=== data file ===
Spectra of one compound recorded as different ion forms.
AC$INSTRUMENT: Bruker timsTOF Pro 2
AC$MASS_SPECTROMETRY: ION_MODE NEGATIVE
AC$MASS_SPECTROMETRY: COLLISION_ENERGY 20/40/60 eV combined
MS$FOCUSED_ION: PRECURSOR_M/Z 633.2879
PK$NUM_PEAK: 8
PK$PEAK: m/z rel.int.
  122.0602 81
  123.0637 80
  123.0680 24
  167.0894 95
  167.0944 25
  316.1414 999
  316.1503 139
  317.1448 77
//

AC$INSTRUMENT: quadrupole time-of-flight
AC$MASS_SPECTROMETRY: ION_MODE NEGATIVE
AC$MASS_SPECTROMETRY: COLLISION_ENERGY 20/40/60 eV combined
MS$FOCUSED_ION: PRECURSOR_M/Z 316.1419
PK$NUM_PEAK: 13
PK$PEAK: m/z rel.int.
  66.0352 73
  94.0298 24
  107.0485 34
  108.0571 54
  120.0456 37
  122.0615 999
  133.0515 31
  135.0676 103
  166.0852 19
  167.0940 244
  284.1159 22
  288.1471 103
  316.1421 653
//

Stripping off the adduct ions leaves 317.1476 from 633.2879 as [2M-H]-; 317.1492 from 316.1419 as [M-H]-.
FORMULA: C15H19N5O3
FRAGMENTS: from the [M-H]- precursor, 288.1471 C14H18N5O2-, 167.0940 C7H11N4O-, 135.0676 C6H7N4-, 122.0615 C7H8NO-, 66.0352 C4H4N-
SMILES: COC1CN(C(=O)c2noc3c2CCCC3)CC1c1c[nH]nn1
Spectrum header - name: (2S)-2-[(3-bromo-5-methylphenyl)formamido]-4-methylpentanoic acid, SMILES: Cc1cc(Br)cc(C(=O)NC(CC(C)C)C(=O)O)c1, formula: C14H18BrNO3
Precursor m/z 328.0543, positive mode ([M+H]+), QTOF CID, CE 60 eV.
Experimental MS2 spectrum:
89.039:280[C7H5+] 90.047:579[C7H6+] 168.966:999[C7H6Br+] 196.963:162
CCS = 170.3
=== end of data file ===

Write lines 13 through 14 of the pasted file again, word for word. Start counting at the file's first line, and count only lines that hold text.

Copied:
  316.1414 999
  316.1503 139